Note from BW of Brazil: Today’s post is really part of the reason for the BW of Brazil blog in the first place – the exchange of black experiences across the African Diaspora. It comes courtesy of Amanda Gil of the Belo Crespo Facebook page and the Afrokut blog where it was also posted. Amanda was actually featured in a previous post about the increasing numbers of black Brazilian women going natural. The actual post comes from a friend of hers named Tata Lopes who sent a message describing her hair experiences in the United States with African-American women. Very intriguing insight that Tata shared here. Tata also seems to be taken a bit by surprise to discover that the Brazilian term “cabelo bom” (“good hair”) is also used in the black American community where black pride is supposed to be the standard. Before moving on to the post, I DO feel it necessary to state that Tata’s experience in NO WAY represents ALL black American women. It simply expresses her personal experiences with a select group of women. The dialogue should be welcomed.
In previous posts, BW of Brazil shared memories of activist Mundinha Araújo being influenced by icons such as Angela Davis and the Jackson 5 helping her to embrace a natural hair style; a black hair revolution in Brazil and black American influence on black pride in Brazil; the irony of black Americans leading one famous black Brazilian actress to embrace her natural hair in the 197os and America’s top black pop star influencing another black Brazilian actress to go blonde with extensions in the 21st century. In the context of the exchange of Diasporic experiences of beauty and identity, the dialogue is fascinating. Lopes’ comments also highlight the endemic contradictions within the African-American community oscillating between black pride and an apparent rejection of natural hair textures. Please feel free to read, share and post your comments.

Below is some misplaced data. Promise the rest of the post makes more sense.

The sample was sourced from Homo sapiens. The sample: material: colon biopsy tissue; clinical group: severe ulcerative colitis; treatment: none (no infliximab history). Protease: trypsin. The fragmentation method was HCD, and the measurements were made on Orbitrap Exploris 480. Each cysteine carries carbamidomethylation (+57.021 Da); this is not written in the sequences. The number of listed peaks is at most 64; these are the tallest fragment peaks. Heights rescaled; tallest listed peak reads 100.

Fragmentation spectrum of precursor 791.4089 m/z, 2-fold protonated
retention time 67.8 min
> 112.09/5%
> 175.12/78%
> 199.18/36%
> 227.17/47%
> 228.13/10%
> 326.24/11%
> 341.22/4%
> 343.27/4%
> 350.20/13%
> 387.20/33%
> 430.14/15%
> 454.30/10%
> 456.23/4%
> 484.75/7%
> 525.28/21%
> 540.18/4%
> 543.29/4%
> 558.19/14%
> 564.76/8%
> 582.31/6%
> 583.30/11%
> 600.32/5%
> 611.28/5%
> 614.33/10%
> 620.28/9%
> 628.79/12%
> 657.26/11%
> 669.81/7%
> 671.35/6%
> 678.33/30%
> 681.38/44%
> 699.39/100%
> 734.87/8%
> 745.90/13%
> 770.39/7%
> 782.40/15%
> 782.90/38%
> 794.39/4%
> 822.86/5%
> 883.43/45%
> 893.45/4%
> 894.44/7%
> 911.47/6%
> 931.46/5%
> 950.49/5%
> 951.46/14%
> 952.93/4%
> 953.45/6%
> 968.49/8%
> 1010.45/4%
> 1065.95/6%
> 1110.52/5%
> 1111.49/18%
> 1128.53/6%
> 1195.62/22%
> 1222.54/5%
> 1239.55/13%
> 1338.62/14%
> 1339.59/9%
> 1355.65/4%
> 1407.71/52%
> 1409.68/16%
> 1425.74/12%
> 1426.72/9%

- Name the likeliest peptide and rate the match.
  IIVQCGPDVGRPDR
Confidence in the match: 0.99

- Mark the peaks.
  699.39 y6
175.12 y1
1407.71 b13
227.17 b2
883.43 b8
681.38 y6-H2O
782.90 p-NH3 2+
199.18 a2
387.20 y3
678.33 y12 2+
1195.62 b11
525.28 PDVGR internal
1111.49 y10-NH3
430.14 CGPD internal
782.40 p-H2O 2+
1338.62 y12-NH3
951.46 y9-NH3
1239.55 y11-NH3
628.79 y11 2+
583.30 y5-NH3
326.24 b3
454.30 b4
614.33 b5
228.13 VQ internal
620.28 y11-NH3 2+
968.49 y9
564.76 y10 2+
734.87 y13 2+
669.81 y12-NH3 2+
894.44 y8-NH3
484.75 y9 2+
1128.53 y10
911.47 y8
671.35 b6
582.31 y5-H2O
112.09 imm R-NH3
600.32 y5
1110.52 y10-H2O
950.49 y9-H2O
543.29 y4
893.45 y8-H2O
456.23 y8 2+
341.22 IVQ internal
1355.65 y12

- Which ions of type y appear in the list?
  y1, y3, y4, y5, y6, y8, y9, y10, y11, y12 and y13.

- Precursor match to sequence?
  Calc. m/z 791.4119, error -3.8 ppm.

Black woman: The experience of having natural hair outside of Brazil
Report from our friend Tata Lopes, sharing with us the experience of having natural hair outside of Brazil
I would like to make an important point about this issue of ‘hair as a point of identity for African descendant women’. I’ve been in the US for 6 months and this hair debate goes far beyond the question of beauty vs. prejudice. Here, black women rarely wear their natural hair, they wear wigs, hairpieces and braids. One of them told me that the wig comes first, then comes the food and clothes!! They spend a lot on fake hair because they all want to have “good hair”, so it is that the term “good hair” also reigns here! Men pay for their girlfriends’ hair. That is, the richer the man, the more beautiful woman’s wig. It even interferes in relationships, because if a man sees that the girl only wears long and expensive wigs he realizes that he can’t date her because he will not have enough money to pay the hair salon bill!
The African-American woman is proud to be black, even the Protestants dress like Africans to go to church, respect and admire the religions of African origins, all call each other ‘sista’ (sister), are very united and make a point of with coming up with colored hair, flashy clothes and shoes .. and the vast majority only have relationships with black men so that they don’t to have mestiço (mixed) children…
Black women can’t swim and suffer prejudice because of this, but you know why? Because they don’t want to get into the pool or beach so as to not get the wigs and hairpieces that they use get wet. I was very surprised to learn that the men could not touch their hair – this is a rule here –“don’t touch my wig!” even at the time of sex it’s prohibited, they prefer to be on top to prevent the man from touching the wig and messing it up!! Because of this, I hardly see blacks in swimming pools and bathing in the sea … if it’s raining then they don’t even leave the house.
They always stop me in the street to ask where I ‘bought’ my hair or if it’s natural and whenever I say I’m from Brazil they say “awwww, I love the Brazilians they have beautiful hair and the attitude of confident women!”
Girls I know it’s a long text, but I would like that you realize that it’s not just dealing with hair, we must ask ourselves how this prejudiced society prevents us from being happy, to live as ourselves. And even here where there is a strong sense of unity and struggle among black people, ‘good’ hair is prioritized at the expense of much suffering for the black woman.